John G. Zimmerman
Archive contact: Linda Zimmerman: email@example.com
In a career spanning over fifty years, John Gerald Zimmerman (b. Oct 30, 1927 – d. Aug 3, 2002) was one of the premier magazine photographers in an era when magazines set the visual agenda for the country. His hallmarks of technical precision and innovation produced groundbreaking photographs and influenced a generation of photographers.
Zimmerman’s formal training began with a three-year photography course at John C. Fremont High School in Los Angeles. Taught by Hollywood cinematographer C.A. Bach, the intensive program became famous for launching the careers of no less than six Life photographers. After graduating high school and a brief stint in the Navy, Zimmerman freelanced out of several Life bureaus. His first assignment as a Time staffer (Nov 1950) was a memorable one and presaged an instinct for capturing split-second action. Leaving the White House just as Puerto Rican nationalists attempted to assassinate President Truman, Zimmerman shot some of the first photos of the assault. Also noteworthy from this early period is a series of assignments for Ebony depicting the lives of African Americans in the Jim Crow South.
Zimmerman was hired as one of Sports Illustrated’s first staff photographers in 1956 and was instrumental in making the magazine a vanguard of innovative sports photography. His use of unique camera placements, remote controlled cameras, motor-driven camera sequences, slit cameras and double-shutter designs revolutionized the field.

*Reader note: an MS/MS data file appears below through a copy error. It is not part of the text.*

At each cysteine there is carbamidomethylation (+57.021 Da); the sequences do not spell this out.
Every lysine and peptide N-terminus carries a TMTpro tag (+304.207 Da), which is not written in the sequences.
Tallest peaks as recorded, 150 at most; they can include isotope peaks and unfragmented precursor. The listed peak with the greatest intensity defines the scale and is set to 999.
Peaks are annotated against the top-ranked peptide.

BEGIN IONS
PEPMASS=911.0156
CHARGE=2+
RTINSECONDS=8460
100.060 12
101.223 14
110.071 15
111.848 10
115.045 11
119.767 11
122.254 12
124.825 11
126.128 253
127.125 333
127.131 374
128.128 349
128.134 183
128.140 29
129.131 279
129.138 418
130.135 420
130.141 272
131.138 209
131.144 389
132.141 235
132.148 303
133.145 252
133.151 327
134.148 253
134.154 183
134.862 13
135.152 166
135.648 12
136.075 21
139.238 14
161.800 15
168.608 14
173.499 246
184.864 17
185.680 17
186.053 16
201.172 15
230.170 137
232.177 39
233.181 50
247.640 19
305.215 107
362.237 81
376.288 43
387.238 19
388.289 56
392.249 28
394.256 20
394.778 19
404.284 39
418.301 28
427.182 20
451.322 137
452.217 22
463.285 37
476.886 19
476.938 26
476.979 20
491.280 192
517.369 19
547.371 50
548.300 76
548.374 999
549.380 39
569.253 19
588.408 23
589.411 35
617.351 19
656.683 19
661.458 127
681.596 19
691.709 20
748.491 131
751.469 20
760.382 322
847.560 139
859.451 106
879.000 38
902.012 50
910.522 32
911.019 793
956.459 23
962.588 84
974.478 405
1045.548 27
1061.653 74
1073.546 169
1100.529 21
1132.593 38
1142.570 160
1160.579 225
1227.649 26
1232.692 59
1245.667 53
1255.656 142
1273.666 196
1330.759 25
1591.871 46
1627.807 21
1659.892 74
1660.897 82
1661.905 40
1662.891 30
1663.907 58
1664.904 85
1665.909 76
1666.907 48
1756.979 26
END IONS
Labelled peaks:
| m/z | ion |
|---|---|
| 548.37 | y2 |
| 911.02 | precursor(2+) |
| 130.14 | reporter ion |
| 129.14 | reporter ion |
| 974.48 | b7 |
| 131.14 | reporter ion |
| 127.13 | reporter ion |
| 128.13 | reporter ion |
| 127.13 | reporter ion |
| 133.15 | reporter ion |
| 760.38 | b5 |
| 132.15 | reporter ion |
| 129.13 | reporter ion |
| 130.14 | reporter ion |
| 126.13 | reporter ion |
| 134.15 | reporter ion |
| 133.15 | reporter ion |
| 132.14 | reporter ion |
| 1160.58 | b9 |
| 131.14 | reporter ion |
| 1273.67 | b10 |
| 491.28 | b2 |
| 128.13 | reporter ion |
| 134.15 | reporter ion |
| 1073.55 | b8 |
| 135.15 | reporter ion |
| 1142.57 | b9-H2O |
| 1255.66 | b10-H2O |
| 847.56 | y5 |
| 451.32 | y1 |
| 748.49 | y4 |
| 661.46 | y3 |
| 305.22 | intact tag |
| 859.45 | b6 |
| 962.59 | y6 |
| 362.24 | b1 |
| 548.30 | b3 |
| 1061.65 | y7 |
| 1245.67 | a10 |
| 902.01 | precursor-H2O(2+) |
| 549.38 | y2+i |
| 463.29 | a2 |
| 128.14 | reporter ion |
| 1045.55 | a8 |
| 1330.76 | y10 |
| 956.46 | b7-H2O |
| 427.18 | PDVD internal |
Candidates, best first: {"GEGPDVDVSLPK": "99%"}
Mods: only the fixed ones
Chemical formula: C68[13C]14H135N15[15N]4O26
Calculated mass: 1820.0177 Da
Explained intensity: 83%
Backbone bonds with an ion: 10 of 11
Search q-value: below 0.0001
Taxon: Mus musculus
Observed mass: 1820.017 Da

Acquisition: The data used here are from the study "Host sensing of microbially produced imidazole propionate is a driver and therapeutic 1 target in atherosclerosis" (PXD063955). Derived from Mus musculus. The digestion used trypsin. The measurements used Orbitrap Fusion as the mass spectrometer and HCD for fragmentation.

Sports Illustrated photographer Walter Iooss Jr. recalled watching Zimmerman edit photographs of basketball star Wilt Chamberlain in 1961. “It was the first time a photojournalist had placed a camera above the rim of a basket. It was like looking at something from another planet. It had never been done before. No one had seen the game from there.”
Zimmerman left Sports Illustrated in 1963 to work for The Saturday Evening Post but would continue to freelance for SI throughout his career, amassing a remarkable 107 covers, including seven of the ever-popular SI Swimsuit issues. From the 1970s until his retirement in 1991, he combined editorial work for Time Inc. with commercial photography, shooting major advertising campaigns for Ford, Exxon, G.E. and Coca Cola, among others.
Summing up Zimmerman’s career in a Photo Magazine tribute in 2002, photographer Neil Leifer wrote: “John was a master of lighting, whether the subject was a 20,000 seat arena or Christie Brinkley on a beach. He was at ease shooting in 35mm or large format, as adept with wide-angle lenses as he was with telephotos. I put him up there with Avedon, Leibovitz, Penn, and Adams.”
An excellent description of Zimmerman’s early career can be found in The Masters of Contemporary Photography Series, Photographing Sports: John G. Zimmerman, Mark Kaufman & Neil Leifer (Alskog, 1975). He is included in The Great Life Photographers (Bulfinch, 2004).